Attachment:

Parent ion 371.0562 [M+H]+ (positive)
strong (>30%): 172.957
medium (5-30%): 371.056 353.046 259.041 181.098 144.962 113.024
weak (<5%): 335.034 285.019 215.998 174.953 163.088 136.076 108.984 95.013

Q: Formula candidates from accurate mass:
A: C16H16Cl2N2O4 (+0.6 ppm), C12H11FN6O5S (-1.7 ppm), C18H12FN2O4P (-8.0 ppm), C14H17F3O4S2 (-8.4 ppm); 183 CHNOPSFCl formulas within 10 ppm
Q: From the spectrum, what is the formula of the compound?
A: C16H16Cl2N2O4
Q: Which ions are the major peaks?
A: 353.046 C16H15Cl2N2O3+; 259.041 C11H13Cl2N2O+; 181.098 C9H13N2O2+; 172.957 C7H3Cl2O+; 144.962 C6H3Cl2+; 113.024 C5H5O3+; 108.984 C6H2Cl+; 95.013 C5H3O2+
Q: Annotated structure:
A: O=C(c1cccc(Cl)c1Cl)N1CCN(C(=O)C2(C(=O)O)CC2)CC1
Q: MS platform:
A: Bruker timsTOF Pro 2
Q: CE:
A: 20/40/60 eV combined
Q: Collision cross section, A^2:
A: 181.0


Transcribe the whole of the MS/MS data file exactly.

Parent ion 371.0562 [M+H]+ (positive)
strong (>30%): 172.957
medium (5-30%): 371.056 353.046 259.041 181.098 144.962 113.024
weak (<5%): 335.034 285.019 215.998 174.953 163.088 136.076 108.984 95.013

Q: Formula candidates from accurate mass:
A: C16H16Cl2N2O4 (+0.6 ppm), C12H11FN6O5S (-1.7 ppm), C18H12FN2O4P (-8.0 ppm), C14H17F3O4S2 (-8.4 ppm); 183 CHNOPSFCl formulas within 10 ppm
Q: From the spectrum, what is the formula of the compound?
A: C16H16Cl2N2O4
Q: Which ions are the major peaks?
A: 353.046 C16H15Cl2N2O3+; 259.041 C11H13Cl2N2O+; 181.098 C9H13N2O2+; 172.957 C7H3Cl2O+; 144.962 C6H3Cl2+; 113.024 C5H5O3+; 108.984 C6H2Cl+; 95.013 C5H3O2+
Q: Annotated structure:
A: O=C(c1cccc(Cl)c1Cl)N1CCN(C(=O)C2(C(=O)O)CC2)CC1
Q: MS platform:
A: Bruker timsTOF Pro 2
Q: CE:
A: 20/40/60 eV combined
Q: Collision cross section, A^2:
A: 181.0